With two very powerful antibiotics in particular, which are methicillin and vancomycin, their frequent use in infected patients has resulted in VRE and MRSA bacteria that are now resistant to these antibiotics.
    When a patient is infected with VRE or MRSA bacteria, other selections for antimicrobial therapy that provide more efficacy should be selected for a patient infected with these types of infections. Such brands and types of antibiotics for MRSA and VRE bacteria include Zyvox, which has both IV and oral dosage options, and an antibiotic called Cubicin.
    However these antibiotics for antibiotic resistant bacteria are given usually due to infections that have progressed to a more serious nature within a patient infected in such a way, so a cure is not immediate when these antibiotics are selected for such patients.
    Progressive medical conditions with such infected patients include sepsis, or blood infection, osteomyelitis, or bone infection, as well as pneumonia, which is a serious lung infection. A hospital stay is normally required with such patients infected with MRSA and VRE infections that cause such diseases.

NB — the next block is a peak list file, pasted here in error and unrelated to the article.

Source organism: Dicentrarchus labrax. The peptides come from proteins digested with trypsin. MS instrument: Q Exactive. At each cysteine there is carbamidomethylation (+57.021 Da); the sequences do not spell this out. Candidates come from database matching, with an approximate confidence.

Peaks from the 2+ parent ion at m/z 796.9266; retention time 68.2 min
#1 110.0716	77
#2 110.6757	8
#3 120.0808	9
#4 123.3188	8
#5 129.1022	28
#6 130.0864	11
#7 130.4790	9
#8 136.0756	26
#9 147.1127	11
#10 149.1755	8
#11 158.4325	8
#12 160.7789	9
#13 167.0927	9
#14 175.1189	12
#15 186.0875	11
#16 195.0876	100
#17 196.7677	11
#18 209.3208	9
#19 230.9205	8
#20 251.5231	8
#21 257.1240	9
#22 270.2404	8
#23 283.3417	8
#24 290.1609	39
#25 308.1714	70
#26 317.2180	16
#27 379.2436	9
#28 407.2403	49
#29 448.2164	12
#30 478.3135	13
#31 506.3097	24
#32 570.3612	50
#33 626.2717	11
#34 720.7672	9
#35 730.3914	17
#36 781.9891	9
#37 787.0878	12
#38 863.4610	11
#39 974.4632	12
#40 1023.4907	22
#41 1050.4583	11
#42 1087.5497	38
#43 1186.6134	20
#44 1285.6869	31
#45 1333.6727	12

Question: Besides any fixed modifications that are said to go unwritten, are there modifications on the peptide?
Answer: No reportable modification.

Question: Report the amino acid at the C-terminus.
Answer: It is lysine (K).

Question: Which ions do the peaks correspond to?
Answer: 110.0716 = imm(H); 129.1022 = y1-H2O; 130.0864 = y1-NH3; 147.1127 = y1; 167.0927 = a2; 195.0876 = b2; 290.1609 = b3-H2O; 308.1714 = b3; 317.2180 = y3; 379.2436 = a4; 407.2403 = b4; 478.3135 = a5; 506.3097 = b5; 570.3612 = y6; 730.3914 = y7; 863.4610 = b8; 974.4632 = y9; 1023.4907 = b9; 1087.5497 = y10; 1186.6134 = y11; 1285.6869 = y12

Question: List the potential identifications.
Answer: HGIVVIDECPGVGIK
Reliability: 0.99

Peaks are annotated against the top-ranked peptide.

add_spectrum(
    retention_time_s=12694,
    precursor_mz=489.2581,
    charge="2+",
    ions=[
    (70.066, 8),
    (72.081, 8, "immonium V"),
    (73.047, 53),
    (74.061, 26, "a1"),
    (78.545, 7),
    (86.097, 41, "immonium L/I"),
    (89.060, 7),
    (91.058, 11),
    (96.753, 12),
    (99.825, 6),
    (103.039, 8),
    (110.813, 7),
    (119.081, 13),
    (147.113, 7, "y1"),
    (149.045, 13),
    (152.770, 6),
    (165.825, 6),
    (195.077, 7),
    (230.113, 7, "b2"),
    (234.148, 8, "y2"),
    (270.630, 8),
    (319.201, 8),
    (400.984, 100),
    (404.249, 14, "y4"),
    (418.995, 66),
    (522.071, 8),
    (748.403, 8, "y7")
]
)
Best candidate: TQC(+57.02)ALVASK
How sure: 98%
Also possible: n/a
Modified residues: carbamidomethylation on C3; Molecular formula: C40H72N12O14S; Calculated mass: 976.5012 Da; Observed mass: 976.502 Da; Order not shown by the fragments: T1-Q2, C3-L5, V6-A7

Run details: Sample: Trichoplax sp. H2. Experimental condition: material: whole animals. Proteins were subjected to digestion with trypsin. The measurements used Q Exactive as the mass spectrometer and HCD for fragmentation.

This is because when the antibiotics that potentially cure the patient of these microbes are selected, they are usually given via IV administration, and are administered normally for several days, if not several weeks.
    There are numerous classes and types of antibiotics available, yet bacterial resistance to most of these antibiotics, with the exception of the two mentioned earlier, constantly remain a serious concern for the health care provider, and the MRSA and VRE infected patient.
    With MRSA at the top of the list of concerns for the health care providers, this infection continue to occur progressively, which amplifies the concerns of others.
    Medical institutions should possibly consider quarantine for those patients at their locations that have been determined to be infected with the MRSA and VRE bacteria more often in the future.
    Dan Abshear

    Thanks for enlightening article and comments!